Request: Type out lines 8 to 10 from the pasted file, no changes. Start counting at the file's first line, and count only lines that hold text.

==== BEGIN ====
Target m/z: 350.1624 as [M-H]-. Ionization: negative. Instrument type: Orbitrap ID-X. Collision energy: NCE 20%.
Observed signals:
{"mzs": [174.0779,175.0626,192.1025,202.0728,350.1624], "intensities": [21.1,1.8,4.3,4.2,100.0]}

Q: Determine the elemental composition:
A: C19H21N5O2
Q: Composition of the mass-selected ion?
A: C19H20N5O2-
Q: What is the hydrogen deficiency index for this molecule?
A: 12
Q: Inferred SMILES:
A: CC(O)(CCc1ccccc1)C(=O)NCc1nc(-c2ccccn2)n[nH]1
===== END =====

Q: What is the hydrogen deficiency index for this molecule?
A: 12
Q: Inferred SMILES: